A slice of life
A long time ago in a world far, far away, a finely painted portrait was the very embodiment of class and power — a permanent reminder of the grace and style of the subject at a certain time in their lives. That artistic and cultural tradition may have been a bit lost on us in the many years since the development of portrait photography, but there’s still something special and particularly long-lasting about a custom-painted portrait.Eagle-Vail’s Andrea Roth-Moore has spent more than 35 years mastering the not-entirely-long-lost art of the portrait. Working in oils, pastels and charcoals, Roth-Moore’s work captures all of the color and vitality of her subjects, with lifelike results.For the past 22 years, Roth-Moore has been based in the valley. She’s become one of the community’s most recognizable art figures, largely through her daily artistic appearances at Beaver Creek Village, where her exposure to the wandering masses of skiing tourists has earned her commissioned work literally across the globe.”I have about 300 leads to follow up on from this winter,” Roth-Moore says. “I’ve got a big oil painting to complete for a client in Gainesville, Fla., and I’ll probably be driving through Texas later this year to meet up with folks who want paintings done. I’m also flying out to New York and Italy to take photos to start work on some new paintings.”Roth-Moore’s portrait process and workload has typically meant a six- to eight-month waiting period for those who enlist her services. She’s quite literal with her business catchphrase, “Your Place or Mine”: consultations for her paintings can either be done at her Beaver Creek studio (located across the way from Blue Moose Pizza) or, more typically, at a client’s home.There, she’ll spend several hours becoming acquainted with her subject and surroundings, discussing the formality, pose and clothing to be involved in the image, not to mention the medium. Roth-Moore uses photographs to capture the light and mood and says she can rely on those to help convey the subject’s personality as she begins work on the pieces back at home.This season, Roth-Moore has tried out a couple of new strategies. Every day from 10 a.m. to 2 p.m., she paints outdoors in the band tent across from the Beaver Creek ice rink; she’s also developed a new photograph and watercolor-based portrait system which allows her to turn around results in the same day. Kids and pets have been favorite subjects.”Starting in November, I began to work with a digital camera and a printer,” she says. “Clients come by and I do a few pictures; they go skiing and within an hour I have a painting ready for them. It’s absolutely painless, with no long sitting required. And it’s been great I used to be booked a whole year ahead and now people can have paintings done in a few hours, which is wonderful for gifts.”Using her new system, Roth-Moore is able to offer original, sepia-toned watercolor works for just $95 and full-color paintings for $125. She’s enjoyed the immediacy of the new medium as well as the experience of doing her work in public.”There’s something to be said for a painting environment where you get so much Vitamin D,” she says.Roth-Moore traces her artistic career back to her childhood in Connecticut, winning a coloring contest at the age of 5 (“that kind of got the ball rolling,” she says) and visiting art museums on Saturday mornings to experience a variety of painting styles. She later majored in art at Skidmore College and studied both art and photography at Yale University, traveling to Mexico on scholarship in the summers to practice her craft. While active as a graphic designer and painter, she’d never considered portrait painting as a steady craft until she and her husband were temporarily based in Casper, Wy.”I decided to do some portraits as part of a grand opening at a mall, and I only had two days to practice I was flying by the seat of my pants. I thought, well, this is a small town and I can leave if I have to, if things don’t work out.”Luckily, Roth-Moore’s portrait talents blossomed and she began to specialize in the field. She moved to the valley in 1983 when her ex-husband was invited to work with former Vail mayor John Dobson to help set up radio stations (including KZYR). Cissy Dobson was one of Roth-Moore’s first local subjects; in addition to shows in Minturn, Roth-Moore used to do fast-format paintings she dubbed “Face Lifts” for patrons at McCoy’s, as well as working special events.Roth-Moore still loves to do full-size oil, pastel or charcoal portraits and says the art of the formal painting is still an honored tradition, although it’s less well-known in the American West.”You do get a lot of CEO types who like to have their portrait done; generally people want their children or pets captured in portrait. It’s still a more common idea in the South or Europe; we seem to be used to the Kodak moment out here.” VTInformation on Andrea Roth-Moore is available online at http://www.portraitartist.com/roth-moore/rothmoore.htm or by calling (970) 949-0166. By Andy Stonehouse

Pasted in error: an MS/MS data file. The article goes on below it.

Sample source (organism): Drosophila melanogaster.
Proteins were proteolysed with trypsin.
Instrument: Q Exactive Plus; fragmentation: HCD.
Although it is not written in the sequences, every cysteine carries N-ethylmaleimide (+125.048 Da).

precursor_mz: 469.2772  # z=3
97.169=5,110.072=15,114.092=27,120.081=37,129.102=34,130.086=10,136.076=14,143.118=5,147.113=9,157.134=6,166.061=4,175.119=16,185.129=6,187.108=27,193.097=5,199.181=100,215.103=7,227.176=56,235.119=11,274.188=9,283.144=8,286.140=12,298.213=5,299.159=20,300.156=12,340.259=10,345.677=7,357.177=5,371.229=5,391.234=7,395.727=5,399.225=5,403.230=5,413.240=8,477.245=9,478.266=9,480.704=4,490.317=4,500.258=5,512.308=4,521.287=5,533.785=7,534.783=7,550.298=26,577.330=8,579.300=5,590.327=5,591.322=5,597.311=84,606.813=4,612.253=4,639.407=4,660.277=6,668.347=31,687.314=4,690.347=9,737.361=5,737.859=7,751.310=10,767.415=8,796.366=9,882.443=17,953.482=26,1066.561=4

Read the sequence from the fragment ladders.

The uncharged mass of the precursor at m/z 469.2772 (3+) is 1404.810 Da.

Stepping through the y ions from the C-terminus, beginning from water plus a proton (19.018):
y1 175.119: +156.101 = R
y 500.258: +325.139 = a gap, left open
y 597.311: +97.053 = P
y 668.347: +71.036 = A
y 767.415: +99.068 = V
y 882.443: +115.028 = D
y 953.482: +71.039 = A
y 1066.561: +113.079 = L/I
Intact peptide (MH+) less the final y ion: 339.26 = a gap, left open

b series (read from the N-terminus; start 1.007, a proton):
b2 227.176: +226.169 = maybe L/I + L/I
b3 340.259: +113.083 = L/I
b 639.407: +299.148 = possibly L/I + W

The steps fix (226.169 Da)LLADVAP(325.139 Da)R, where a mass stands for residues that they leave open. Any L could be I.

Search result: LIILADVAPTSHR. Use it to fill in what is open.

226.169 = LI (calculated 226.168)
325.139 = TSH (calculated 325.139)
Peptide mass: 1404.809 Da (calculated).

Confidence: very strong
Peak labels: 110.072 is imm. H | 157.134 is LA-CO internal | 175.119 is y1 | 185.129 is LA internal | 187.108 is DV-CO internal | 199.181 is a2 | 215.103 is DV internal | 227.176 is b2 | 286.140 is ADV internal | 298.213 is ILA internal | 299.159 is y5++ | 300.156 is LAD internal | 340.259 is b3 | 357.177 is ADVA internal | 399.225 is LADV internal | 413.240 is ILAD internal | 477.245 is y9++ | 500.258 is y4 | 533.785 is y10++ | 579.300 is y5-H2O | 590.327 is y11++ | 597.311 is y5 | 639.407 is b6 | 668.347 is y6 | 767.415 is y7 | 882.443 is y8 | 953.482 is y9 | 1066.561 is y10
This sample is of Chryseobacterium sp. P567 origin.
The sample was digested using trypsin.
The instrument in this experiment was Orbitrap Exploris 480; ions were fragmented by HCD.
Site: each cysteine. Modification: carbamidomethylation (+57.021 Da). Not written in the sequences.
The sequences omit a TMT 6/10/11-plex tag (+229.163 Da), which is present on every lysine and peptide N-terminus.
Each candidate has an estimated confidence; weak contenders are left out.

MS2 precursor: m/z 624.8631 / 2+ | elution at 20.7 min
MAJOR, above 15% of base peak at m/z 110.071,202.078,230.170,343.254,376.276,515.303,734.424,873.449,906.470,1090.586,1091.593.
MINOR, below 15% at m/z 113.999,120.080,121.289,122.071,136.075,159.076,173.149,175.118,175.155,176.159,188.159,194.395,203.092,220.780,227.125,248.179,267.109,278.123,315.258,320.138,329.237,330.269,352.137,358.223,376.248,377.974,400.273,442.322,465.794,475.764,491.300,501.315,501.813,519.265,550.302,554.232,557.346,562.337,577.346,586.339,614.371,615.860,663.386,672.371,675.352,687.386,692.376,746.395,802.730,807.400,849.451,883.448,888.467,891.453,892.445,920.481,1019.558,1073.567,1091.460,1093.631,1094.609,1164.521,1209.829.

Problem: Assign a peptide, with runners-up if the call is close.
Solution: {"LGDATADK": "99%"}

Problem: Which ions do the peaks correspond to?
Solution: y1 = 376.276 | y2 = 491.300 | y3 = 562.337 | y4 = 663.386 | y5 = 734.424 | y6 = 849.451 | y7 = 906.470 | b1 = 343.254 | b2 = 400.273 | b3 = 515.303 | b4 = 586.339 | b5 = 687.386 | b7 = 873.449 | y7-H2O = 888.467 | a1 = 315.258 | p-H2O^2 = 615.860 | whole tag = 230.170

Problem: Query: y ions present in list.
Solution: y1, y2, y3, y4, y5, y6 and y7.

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Vail’s updated plans regarding the state guidelines and isolation housing requirements is one of several pieces of information guests are waiting on heading into the 2020-21 season.